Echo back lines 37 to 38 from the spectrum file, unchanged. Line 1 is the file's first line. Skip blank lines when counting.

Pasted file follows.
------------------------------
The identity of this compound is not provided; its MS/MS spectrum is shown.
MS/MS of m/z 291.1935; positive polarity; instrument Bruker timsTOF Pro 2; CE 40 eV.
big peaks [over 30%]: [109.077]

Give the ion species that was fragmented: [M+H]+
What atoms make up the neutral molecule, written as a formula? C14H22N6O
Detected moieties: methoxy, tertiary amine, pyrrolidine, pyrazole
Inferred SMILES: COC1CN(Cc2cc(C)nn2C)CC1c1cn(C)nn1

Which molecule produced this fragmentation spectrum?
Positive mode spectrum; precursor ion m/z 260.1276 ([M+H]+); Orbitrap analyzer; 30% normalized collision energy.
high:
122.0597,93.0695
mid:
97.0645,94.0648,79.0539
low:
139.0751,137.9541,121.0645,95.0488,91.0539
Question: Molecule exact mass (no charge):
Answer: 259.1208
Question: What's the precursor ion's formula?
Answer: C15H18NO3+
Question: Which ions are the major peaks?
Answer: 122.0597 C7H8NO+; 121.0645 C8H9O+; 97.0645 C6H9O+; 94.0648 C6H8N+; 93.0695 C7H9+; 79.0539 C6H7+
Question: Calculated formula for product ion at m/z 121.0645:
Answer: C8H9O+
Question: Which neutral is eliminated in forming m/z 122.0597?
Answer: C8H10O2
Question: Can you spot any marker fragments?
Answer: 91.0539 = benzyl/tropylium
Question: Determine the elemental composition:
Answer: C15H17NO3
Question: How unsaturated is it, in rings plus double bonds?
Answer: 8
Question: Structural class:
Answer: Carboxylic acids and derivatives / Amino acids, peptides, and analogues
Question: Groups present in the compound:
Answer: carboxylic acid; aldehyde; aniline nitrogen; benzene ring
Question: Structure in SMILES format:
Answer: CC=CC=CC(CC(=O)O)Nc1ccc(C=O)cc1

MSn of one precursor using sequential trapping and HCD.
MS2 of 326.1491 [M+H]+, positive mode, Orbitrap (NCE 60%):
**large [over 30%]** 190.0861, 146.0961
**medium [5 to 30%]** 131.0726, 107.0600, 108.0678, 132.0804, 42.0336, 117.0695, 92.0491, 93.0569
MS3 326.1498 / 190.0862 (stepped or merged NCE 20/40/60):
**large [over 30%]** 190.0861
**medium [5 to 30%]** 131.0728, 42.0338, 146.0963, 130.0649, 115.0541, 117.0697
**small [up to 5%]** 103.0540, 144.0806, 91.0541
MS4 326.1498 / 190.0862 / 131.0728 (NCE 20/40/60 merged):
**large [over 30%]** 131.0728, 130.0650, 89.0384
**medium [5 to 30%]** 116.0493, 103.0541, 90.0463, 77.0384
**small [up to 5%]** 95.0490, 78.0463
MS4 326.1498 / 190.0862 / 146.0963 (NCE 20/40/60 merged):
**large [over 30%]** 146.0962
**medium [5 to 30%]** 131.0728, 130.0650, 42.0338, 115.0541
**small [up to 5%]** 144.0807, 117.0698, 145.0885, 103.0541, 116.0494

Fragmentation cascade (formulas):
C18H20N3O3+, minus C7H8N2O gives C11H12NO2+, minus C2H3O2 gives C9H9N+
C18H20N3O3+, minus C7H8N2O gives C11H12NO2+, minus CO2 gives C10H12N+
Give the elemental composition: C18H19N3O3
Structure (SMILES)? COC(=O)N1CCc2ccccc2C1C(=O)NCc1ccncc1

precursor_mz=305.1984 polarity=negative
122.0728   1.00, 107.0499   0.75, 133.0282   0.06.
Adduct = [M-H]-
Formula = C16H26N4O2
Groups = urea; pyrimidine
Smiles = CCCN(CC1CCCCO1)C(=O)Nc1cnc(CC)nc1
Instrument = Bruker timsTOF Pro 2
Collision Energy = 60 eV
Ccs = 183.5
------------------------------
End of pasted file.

Answer: CC=CC=CC(CC(=O)O)Nc1ccc(C=O)cc1

MSn of one precursor using sequential trapping and HCD.